Cognitive, Affective, & Behavioral Neuroscience

, Volume 13, Issue 4, pp 803–813 | Cite as

An unforgettable apple: Memory and attention for forbidden objects



Are we humans drawn to the forbidden? From jumbo-sized soft drinks to illicit substances, the influence of prohibited ownership on subsequent demand has made this question a pressing one. We know that objects that we ourselves own have a heightened psychological saliency, relative to comparable objects that are owned by others, but do these kinds of effects extend from self-owned to “forbidden” objects? To address this question, we developed a modified version of the Turk shopping paradigm in which “purchased” items were assigned to various recipients. Participants sorted everyday objects labeled as “self-owned”, “other-owned,” and either “forbidden to oneself” (Experiment 1) or “forbidden to everyone” (Experiment 2). Subsequent surprise recognition memory tests revealed that forbidden objects with high (Experiment 1) but not with low (Experiment 2) self-relevance were recognized as well as were self-owned objects, and better than other-owned objects. In a third and final experiment, we used event-related potentials (ERPs) to determine whether self-owned and self-forbidden objects, which showed a common memory advantage, are in fact treated the same at a neurocognitive–affective level. We found that both object types were associated with enhanced cognitive analysis, relative to other-owned objects, as measured by the P300 ERP component. However, we also found that self-forbidden objects uniquely triggered an enhanced response preceding the P300, in an ERP component (the N2) that is sensitive to more rapid, affect-related processing. Our findings thus suggest that, whereas self-forbidden objects share a common cognitive signature with self-owned objects, they are unique in being identified more quickly at a neurocognitive level.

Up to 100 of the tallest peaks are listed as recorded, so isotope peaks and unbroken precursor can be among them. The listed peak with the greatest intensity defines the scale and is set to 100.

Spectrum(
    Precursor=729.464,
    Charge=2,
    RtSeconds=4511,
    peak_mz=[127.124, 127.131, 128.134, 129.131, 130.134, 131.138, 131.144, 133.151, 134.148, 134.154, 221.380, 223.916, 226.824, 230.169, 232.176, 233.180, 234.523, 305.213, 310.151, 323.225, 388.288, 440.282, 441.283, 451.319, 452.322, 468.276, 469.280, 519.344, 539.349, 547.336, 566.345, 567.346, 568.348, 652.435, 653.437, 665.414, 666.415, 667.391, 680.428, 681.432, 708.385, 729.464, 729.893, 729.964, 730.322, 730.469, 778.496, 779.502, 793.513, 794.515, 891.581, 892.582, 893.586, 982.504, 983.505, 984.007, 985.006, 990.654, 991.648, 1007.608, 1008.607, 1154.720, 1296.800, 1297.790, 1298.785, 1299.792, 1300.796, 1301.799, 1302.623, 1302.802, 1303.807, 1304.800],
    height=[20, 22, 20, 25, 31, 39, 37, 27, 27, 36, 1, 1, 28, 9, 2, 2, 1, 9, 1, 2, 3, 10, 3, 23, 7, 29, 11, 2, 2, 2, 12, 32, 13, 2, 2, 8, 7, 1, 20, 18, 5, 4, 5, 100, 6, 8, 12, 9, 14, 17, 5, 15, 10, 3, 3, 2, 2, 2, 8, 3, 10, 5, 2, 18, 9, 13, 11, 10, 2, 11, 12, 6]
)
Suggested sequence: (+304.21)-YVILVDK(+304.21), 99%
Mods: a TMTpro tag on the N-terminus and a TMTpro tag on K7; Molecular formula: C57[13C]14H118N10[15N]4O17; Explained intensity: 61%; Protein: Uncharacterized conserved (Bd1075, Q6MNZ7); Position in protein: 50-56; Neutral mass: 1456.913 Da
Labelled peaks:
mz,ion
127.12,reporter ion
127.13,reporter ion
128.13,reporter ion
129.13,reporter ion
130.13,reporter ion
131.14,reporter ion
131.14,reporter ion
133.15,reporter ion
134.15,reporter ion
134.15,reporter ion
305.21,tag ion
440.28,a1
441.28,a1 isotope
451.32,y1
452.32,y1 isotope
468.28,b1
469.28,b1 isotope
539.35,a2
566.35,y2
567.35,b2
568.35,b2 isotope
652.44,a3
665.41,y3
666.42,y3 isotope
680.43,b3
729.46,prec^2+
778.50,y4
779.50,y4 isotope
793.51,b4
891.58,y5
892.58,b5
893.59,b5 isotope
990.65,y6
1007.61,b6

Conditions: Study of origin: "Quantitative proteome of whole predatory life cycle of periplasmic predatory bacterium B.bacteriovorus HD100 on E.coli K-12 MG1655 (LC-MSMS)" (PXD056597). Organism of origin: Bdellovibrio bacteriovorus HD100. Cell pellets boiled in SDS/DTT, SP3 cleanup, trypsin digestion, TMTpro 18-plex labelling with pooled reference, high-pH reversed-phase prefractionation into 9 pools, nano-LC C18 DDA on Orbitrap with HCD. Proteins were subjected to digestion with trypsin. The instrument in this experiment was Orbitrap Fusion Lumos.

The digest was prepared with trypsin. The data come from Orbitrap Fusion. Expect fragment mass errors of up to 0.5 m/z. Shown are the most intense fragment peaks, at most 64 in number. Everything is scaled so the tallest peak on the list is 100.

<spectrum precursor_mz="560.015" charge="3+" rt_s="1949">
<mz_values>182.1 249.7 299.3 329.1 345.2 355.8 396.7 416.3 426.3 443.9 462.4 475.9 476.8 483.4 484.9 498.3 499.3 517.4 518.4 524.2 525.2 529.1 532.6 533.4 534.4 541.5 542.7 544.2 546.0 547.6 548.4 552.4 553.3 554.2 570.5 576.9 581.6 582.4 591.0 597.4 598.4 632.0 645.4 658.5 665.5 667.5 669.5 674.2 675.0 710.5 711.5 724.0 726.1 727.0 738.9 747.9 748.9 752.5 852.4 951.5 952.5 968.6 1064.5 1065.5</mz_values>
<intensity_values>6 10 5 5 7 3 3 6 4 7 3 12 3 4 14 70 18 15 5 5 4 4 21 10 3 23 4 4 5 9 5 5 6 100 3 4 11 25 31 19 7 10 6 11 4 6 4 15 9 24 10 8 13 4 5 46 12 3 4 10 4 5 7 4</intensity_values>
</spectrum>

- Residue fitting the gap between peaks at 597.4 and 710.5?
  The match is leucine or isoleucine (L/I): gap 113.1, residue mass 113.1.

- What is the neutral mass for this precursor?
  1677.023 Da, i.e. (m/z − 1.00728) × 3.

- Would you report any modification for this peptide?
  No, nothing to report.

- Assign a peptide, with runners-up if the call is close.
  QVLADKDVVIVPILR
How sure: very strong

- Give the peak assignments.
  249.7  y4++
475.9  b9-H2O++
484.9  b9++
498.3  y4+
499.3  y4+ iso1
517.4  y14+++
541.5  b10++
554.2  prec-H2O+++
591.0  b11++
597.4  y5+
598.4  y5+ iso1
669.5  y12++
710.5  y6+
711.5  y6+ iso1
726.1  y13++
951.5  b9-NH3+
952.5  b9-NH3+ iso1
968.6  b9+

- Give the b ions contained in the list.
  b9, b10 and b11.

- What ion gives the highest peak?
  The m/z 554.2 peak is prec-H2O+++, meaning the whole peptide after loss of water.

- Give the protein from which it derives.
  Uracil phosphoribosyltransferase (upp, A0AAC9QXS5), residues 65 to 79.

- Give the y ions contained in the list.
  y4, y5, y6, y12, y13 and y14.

Attention Memory Ownership Forbidden ERP Self-relevance 


Author note

G.T. is supported by the Social Sciences and Humanities Research Council of Canada, and T.C.H. is supported by the Natural Sciences and Engineering Research Council of Canada. D.J.T. is supported by a grant from the European Research Council - 202893. We thank Nathan Wispinski, Lara Cooper, and Javier Granados-Samayoa for assistance with data collection.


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Copyright information

© Psychonomic Society, Inc. 2013

Authors and Affiliations

  1. 1.Department of PsychologyUniversity of British ColumbiaVancouverCanada
  2. 2.University of BristolBristolUK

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